1. The first is a great purity of life; in guarding ourselves with care lest we should do or say or think on anything, which might be displeasing to God.
2. Second is a great faithfulness in the practice of His Presence, and in keeping the soul’s gaze fixed on God in faith, calmly, humbly, lovingly, without allowing an entrance to anxious cares and disquietude.
3. Make it your study, before taking up any task to look to God, be it only for a moment, as also when you are engaged thereon, and lastly when you have performed the same. And forasmuch as without time and patience this practice cannot be attained, be not disheartened at your many falls; truly this habit can only be formed with difficulty, yet when it is so formed, how great will be your joy therein.
4. Let us mark well, however, that this intercourse with God is held in the depth of our being; there it is that the soul speaks to God, heart to heart, and over the soul thus holding converse there steals a great and profound peace. All that passes without concerns the soul no more than a fire of straw, which the more it flares, the sooner burns itself out; and rarely indeed do the cares of the world ever intrude to trouble the peace that is within.
5. It is here therefore, in the heart, that we ought to strive to make a habit of this gaze on God; but that which is needful to bring the heart to this obedience we must do, as has been said, quite simply, without strain or study.
6. When the mind, for lack of discipline when first engaged in this practice, has contracted bad habits of wandering and dissipation, such habits are difficult to overcome, and commonly draw us, even against our will, to things of earth. One remedy for this is to humbly offer prayer to God. A multiplicity of words in prayer is not advised; discursive forms of prayer are often an occasion for wandering.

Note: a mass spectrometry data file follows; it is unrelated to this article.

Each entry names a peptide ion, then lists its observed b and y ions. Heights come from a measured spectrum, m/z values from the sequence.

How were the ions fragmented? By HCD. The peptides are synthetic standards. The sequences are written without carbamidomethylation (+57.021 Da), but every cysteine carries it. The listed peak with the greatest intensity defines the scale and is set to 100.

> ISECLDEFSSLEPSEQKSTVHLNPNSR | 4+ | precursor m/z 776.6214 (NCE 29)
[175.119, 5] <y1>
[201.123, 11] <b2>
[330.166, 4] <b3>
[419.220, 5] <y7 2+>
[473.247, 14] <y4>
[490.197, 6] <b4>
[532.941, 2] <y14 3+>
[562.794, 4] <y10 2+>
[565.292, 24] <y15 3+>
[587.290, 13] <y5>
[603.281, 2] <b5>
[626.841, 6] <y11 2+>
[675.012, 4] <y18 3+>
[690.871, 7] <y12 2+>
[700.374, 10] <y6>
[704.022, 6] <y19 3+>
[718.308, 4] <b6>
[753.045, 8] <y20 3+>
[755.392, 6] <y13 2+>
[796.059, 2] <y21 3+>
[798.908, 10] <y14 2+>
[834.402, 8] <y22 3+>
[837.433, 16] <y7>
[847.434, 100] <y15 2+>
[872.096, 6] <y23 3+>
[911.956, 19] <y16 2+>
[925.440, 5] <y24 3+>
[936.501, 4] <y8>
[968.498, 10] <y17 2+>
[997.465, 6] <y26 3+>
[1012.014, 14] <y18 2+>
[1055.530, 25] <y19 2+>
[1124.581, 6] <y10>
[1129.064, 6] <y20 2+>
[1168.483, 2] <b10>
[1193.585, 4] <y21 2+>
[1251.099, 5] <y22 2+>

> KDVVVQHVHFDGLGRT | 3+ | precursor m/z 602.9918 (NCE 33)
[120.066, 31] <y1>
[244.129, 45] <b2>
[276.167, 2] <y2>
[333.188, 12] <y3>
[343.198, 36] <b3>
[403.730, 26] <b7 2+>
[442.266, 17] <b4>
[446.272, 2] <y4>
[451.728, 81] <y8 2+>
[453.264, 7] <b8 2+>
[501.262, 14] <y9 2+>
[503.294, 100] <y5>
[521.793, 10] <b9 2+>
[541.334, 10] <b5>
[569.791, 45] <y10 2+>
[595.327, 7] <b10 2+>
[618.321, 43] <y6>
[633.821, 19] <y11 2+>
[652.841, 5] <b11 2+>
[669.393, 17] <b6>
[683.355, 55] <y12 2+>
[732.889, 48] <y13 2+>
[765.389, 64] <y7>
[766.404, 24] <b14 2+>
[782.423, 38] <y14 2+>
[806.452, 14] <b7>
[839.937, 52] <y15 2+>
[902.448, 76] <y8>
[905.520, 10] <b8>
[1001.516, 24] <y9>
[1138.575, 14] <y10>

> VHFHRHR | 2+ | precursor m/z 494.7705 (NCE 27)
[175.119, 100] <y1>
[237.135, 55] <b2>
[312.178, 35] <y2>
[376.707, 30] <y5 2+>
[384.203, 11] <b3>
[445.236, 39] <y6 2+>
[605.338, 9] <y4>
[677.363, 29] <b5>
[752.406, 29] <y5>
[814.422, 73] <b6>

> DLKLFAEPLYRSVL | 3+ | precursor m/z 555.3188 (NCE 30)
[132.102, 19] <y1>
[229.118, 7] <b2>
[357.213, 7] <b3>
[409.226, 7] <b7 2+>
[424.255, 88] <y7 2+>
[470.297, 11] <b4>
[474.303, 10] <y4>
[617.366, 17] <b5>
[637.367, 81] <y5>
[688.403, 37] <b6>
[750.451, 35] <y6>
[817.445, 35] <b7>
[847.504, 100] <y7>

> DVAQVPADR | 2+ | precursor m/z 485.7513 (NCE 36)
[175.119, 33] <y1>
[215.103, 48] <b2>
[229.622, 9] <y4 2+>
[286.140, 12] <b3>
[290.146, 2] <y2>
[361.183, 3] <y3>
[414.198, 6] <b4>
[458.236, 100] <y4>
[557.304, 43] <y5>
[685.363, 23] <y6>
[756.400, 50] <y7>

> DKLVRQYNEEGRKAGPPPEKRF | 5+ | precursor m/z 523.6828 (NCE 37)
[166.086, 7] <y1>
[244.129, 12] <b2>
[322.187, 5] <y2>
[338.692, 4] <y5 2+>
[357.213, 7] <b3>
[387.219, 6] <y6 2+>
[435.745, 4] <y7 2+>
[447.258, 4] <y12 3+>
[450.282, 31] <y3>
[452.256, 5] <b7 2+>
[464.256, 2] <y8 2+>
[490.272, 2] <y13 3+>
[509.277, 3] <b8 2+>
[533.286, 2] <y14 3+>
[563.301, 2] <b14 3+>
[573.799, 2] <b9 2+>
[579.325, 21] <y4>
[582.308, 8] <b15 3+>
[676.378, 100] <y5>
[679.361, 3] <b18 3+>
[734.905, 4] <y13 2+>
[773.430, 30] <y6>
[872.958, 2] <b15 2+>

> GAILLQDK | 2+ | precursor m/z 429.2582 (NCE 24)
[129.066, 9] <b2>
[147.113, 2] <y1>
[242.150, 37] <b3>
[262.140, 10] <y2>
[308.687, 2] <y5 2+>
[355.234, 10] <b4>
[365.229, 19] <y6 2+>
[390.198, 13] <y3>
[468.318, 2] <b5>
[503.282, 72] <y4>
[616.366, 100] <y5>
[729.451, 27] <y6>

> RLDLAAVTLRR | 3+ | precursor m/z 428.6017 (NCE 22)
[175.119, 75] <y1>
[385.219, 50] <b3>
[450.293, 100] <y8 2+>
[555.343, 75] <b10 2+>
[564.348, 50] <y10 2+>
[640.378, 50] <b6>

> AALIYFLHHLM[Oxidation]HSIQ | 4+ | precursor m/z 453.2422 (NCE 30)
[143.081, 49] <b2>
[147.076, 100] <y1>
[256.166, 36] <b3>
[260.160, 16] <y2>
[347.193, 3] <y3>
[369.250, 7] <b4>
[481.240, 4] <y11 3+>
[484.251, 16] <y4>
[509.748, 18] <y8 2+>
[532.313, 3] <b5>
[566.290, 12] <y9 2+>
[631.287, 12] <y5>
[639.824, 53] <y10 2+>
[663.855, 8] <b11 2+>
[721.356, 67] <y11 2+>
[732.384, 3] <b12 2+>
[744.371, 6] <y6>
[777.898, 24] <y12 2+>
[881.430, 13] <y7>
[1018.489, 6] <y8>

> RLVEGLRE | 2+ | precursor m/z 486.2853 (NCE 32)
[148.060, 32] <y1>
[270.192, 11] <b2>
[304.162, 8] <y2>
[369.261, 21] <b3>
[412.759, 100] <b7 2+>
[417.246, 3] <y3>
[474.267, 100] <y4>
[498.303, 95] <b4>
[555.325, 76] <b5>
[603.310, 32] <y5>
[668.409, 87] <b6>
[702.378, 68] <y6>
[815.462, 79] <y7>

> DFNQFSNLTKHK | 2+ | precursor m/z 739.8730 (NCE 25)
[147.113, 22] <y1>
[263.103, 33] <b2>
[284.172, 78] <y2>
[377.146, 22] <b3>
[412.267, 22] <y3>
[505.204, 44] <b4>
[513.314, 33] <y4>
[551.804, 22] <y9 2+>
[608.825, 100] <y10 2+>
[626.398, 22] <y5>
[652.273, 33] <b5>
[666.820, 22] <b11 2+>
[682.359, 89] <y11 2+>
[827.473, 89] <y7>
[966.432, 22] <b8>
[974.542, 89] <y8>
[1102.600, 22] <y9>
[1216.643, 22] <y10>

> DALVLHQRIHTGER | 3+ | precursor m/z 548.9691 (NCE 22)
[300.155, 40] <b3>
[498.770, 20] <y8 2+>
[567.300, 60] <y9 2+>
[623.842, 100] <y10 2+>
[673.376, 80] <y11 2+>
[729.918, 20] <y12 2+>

7. One way to recall easily the mind in time of prayer, and to preserve it more in rest, is not to let it wander too far at other times.
8. This practice of the Presence of God is somewhat hard at the outset, yet, pursued faithfully, it works imperceptibly within the soul most marvelous effects; it draws down God’s grace abundantly, and leads the soul insensibly to the ever-present vision of God, loving and beloved, which is the most spiritual and most real, the most free and most life-giving manner of prayer.
9. Remember that to attain this state, we must control the senses, inasmuch as no soul, which takes delight in earthly things above those in their Creator, can find full joy in the Presence of God; to be with Him we must leave behind the creature.
Thus, Brother Lawrence compassionately entreats us to ‘seek and find’, to ‘knock and the door will be opened unto us’, for his final guidance is:
“All things are possible to him who believes, they are less difficult to him who hopes, they are easier to him who loves, and still more easy to him who practices and perseveres in these three virtues…
Believe me, count as lost each day you have not used in loving God.”
Just prior to the final moment when this lover of the Beloved passed away in the embrace of His Lord, a brother asked him if he was at ease and what his mind was busied with? He said:
“I am doing what I shall do, through all eternity – blessing God, praising God, adoring God, giving him the love of my whole heart. It is our one business, my brethren, to worship Him and love Him, without thought of anything else.”
The brethren then begged him to entreat of God for them to possess the true spirit of prayer. Brother Lawrence, without pain or struggle, without losing in the slightest the use of any of his faculties, in perfect peace and calm replied:
“There was need of labor on his part also
to make himself worthy of such a gift.”
These were his last words.
You can access Swami Sadasivananda’s website at http://www.ramanateaching.org/